Hike New Hampshire
Trips in NH

North & South Kinsman

Basin-Cascades, Cascade Brook, Kinsman Pond, Kinsman Ridge, and Fishin' Jimmy Trails

by Chris

North Kinsman

Spring was in the air in NH which meant a couple things. One, it was time for the annual Flags on the 48 planning meeting and two that I needed to go hiking! Dome was on board with my little plan, so we mirrored last year's plan by packing up his camper and heading up to the Broken Branch campground.

This year the rain was particularly fierce, we had broken many of the previously held rainfall records and we were still getting showers about every other day. With this in mind, Dome and I decided we should tackle a viewless peak. But wait, you think, the Kinsmans are not viewless! You're right, we suck at sticking to a plan. We're men!

Despite the crappy forecast (rain was predicted all day) we packed up our stuff and headed to the Basin Cascades trailhead. We picked the Kinsmans because of their proximity to the Broken Branch (we did Cannon last year. Coincidence? I think not.) so it was only about a 15 minute ride and we were at the parking lot for The Basin. We took five minutes to gather our gear and started on our way.

It's not entirely clear where you need to go out of the parking lot, so we walked around a little and discovered that we needed to walk through the underpass of Route 3/93 to get to the Basin, which is where the trail begins. Signage was poor, and we took a nice tour of the Basin and its surrounding area before finding the trailhead (which was marked by a pretty big sign, but you had to look for it). At about 9:45 AM we hit the trail for real.

Cascade Brook Crossing

The topo for this hike revealed that there were moderate grades, which we always find is a great way to warm up, and that's what we got. The Basin Cascades trail starts wide with good footing. Many people travel this section of trail because it follows the Cascade Brook for almost its entire length, and there are numerous scenic areas that attract non-hikers. We stopped frequently along the first half mile of trail to take pictures. The recent rains had produced unusual volumes of water which were enticing to us, although not great for serious photographers according the serious photographer we met (too much white apparently).

By the time we had covered about .6 mile, we were at our first water crossing. Now I've read countless reports and musings about how certain crossings "could be difficult or dangerous at high water" and had never really paid much attention. Well, I guess I'm born again, because this was about the highest water this brook would see for some time, and it was definitely what I'd call difficult. The stones that would provide an easy walk across the brook in drier conditions we now six inches under water that was moving very rapidly. Having not been smart enough to bring my sandals (I even knew I would need them, but it's not a trip unless I forget something important) Dome and I decided he would cross first and toss me his Teva's so I could follow, which is what we did. After about a ten minute effort, we made it across some seriously cold water, dried off and began up the trail again.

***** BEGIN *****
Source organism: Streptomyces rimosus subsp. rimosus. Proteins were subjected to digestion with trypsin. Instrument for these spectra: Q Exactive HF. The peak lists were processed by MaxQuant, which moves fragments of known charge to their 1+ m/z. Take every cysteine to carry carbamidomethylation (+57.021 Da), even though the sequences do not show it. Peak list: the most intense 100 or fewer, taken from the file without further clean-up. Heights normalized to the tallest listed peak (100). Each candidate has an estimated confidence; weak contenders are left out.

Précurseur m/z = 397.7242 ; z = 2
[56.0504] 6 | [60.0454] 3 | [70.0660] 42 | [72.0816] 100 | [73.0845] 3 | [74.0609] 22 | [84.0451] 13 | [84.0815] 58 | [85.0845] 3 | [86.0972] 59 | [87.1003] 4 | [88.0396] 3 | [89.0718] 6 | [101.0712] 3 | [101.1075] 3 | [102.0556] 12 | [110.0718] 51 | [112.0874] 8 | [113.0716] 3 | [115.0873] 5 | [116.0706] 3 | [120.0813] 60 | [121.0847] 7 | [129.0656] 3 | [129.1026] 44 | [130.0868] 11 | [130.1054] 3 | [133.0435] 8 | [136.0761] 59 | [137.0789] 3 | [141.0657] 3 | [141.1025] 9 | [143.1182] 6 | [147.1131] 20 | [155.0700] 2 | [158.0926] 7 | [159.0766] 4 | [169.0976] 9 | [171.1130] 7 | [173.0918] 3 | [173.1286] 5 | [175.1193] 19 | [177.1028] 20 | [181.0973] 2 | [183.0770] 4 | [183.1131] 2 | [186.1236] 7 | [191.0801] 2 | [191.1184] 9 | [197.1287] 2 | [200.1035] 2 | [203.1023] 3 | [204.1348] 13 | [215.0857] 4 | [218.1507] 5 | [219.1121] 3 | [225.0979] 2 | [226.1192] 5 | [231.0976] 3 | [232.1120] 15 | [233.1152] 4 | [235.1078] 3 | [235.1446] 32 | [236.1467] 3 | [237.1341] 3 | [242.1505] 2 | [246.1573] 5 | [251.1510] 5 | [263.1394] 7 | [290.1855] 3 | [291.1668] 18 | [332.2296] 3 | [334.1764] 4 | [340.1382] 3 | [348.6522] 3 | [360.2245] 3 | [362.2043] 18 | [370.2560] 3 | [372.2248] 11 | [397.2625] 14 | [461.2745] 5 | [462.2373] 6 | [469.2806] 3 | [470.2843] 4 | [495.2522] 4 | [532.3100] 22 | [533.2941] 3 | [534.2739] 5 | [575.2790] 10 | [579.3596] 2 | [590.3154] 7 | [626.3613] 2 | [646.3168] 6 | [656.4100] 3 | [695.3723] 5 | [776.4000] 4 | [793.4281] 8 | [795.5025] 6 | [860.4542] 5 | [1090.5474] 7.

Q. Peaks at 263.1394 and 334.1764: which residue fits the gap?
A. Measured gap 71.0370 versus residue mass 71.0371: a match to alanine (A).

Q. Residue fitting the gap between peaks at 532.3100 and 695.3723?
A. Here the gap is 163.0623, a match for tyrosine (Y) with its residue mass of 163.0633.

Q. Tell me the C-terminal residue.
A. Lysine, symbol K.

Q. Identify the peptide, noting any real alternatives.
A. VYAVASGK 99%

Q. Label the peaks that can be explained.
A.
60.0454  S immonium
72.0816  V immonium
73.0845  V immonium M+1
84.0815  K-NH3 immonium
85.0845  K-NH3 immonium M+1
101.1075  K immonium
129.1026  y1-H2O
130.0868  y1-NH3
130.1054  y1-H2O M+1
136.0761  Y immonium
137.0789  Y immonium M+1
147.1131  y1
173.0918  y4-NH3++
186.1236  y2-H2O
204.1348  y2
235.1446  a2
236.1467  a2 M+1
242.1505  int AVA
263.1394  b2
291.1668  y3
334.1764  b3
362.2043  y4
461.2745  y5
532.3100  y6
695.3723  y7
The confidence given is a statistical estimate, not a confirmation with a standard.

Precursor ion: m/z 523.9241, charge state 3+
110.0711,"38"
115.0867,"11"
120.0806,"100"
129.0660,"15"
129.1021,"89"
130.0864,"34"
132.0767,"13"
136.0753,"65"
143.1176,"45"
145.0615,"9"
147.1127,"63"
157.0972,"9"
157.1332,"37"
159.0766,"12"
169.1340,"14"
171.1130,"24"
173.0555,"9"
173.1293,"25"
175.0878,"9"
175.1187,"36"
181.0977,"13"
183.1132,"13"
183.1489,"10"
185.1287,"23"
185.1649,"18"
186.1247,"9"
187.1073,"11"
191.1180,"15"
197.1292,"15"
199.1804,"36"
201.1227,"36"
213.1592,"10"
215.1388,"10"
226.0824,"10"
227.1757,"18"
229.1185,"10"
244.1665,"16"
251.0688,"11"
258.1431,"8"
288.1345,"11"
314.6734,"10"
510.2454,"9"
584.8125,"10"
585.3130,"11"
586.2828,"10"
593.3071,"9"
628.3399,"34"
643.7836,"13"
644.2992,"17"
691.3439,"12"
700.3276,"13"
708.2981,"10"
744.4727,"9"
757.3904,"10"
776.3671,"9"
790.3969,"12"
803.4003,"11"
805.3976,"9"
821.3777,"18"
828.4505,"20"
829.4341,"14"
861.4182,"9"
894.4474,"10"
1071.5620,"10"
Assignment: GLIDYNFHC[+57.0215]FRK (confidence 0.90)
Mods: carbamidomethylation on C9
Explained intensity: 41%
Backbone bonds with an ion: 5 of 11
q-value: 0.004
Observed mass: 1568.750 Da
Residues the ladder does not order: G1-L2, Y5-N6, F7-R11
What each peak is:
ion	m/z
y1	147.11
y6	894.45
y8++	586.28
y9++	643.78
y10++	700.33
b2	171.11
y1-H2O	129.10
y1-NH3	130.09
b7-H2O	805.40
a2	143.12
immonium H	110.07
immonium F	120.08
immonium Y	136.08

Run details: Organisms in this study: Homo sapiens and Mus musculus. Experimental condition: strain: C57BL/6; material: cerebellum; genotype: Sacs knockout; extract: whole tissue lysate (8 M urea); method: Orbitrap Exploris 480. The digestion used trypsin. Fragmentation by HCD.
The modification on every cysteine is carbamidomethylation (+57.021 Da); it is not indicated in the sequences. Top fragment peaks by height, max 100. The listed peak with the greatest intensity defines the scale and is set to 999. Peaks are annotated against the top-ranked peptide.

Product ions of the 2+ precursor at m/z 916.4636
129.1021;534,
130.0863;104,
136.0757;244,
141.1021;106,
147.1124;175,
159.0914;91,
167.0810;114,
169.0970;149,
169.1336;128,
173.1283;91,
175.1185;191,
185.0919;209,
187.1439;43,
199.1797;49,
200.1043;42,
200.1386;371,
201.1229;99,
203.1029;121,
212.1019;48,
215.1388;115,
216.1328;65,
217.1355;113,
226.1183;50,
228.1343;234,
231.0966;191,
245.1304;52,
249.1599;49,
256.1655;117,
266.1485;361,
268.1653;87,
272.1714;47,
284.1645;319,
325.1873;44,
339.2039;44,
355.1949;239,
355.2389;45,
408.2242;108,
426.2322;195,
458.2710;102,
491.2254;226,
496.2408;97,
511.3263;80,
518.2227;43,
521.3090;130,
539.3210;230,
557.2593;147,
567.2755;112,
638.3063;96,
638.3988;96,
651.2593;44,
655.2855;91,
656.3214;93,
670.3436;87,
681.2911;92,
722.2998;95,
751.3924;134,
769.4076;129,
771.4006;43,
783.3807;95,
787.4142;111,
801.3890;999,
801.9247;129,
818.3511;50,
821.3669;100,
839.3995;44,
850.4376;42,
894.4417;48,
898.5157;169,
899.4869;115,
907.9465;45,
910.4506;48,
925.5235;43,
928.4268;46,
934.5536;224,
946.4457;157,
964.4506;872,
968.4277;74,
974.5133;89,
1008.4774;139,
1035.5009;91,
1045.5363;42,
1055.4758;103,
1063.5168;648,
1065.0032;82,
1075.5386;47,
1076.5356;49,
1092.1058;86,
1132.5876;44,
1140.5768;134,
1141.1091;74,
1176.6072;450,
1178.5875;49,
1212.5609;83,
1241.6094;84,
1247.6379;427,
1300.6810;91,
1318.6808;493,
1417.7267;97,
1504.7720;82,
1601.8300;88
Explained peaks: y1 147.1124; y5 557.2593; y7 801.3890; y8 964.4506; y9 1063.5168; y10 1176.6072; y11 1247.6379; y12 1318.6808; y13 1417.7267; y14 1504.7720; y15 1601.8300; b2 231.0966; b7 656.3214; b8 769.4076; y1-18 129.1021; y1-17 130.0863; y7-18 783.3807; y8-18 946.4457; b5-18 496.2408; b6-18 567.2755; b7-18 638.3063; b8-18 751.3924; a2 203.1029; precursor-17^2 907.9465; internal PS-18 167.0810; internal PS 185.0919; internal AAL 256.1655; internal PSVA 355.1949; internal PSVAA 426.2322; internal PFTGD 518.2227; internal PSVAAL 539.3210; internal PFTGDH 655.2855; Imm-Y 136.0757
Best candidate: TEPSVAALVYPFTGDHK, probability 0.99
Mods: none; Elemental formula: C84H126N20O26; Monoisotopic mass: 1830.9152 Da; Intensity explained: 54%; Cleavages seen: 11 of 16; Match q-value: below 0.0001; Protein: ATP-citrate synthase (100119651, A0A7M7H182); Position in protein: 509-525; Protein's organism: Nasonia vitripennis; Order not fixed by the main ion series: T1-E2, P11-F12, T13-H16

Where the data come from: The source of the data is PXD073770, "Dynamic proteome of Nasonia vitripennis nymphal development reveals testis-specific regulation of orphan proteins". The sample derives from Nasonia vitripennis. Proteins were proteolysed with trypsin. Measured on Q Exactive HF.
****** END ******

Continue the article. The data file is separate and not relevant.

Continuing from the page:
Boreal Forest

At precisely one mile, we met up with the Cascade Brook trail which meets the Basin Cascade at a very out of place fiberglass bridge. (Don't get me wrong, I was grateful for the bridge, but it just looked, well, wrong.) As we ascended the Cascade Brook Trail, we noticed very little difference in the grade, and in fact continued to follow the Cascade Brook. Another .1 mile up we found ourselves in a very unique landscape marked by the fact that it was relatively flat and mossy. Another 100 feet up we saw the Rocky Glen Falls, which was stunning. We stopped for a few shots and to admire the falls (which of course were surging with storm water) before continuing up the trail.

Shortly after Rocky Glen Falls, we were treated to another brook crossing, this one we were able to make without boot removal and continued up trail. One half mile from where we connected with the Cascade Brook trail, we left it to join the Kinsman Pond trail. For this, we were met with yet another crossing, for which we were required to remove our boots once again, which we grudgingly did. I opted to go barefoot for this one, and it worked out fine. I know, I'm sure you were concerned.

Flooded Kinsman Pond Trail
Look carefully, you'll see the blue blaze on the left indicating the trail.

Feeling a little energized, we moved steadily up the Kinsman Pond trail. A look at the topo from the White Mountain Guide showed no water sources that paralleled the trail, but we were definitely walking by a brook. In fact, the trail and the brook became one for quite a while, which made this a tough and somewhat slow trek, especially in the high water. We both commented about how beautiful this section of the trip was because the forest was thick with moss and other greenery that is rare in the Whites. Despite the rough footing and very wet conditions we made it to the Kinsman Pond, now 3.6 miles into our trip, in about three hours.